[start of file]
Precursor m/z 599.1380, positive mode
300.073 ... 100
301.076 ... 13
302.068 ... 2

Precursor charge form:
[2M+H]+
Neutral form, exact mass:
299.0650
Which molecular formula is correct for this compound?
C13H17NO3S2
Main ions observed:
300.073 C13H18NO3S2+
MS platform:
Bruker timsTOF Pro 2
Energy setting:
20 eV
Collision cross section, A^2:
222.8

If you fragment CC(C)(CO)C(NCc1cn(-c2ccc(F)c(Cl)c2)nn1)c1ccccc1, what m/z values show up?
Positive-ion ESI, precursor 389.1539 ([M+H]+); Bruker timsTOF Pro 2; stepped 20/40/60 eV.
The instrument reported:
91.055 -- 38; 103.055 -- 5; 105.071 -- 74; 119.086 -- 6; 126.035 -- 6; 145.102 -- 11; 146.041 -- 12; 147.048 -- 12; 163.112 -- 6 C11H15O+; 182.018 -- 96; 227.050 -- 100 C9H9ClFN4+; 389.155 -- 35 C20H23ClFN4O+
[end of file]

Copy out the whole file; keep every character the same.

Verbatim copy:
Precursor m/z 599.1380, positive mode
300.073 ... 100
301.076 ... 13
302.068 ... 2

Precursor charge form:
[2M+H]+
Neutral form, exact mass:
299.0650
Which molecular formula is correct for this compound?
C13H17NO3S2
Main ions observed:
300.073 C13H18NO3S2+
MS platform:
Bruker timsTOF Pro 2
Energy setting:
20 eV
Collision cross section, A^2:
222.8

If you fragment CC(C)(CO)C(NCc1cn(-c2ccc(F)c(Cl)c2)nn1)c1ccccc1, what m/z values show up?
Positive-ion ESI, precursor 389.1539 ([M+H]+); Bruker timsTOF Pro 2; stepped 20/40/60 eV.
The instrument reported:
91.055 -- 38; 103.055 -- 5; 105.071 -- 74; 119.086 -- 6; 126.035 -- 6; 145.102 -- 11; 146.041 -- 12; 147.048 -- 12; 163.112 -- 6 C11H15O+; 182.018 -- 96; 227.050 -- 100 C9H9ClFN4+; 389.155 -- 35 C20H23ClFN4O+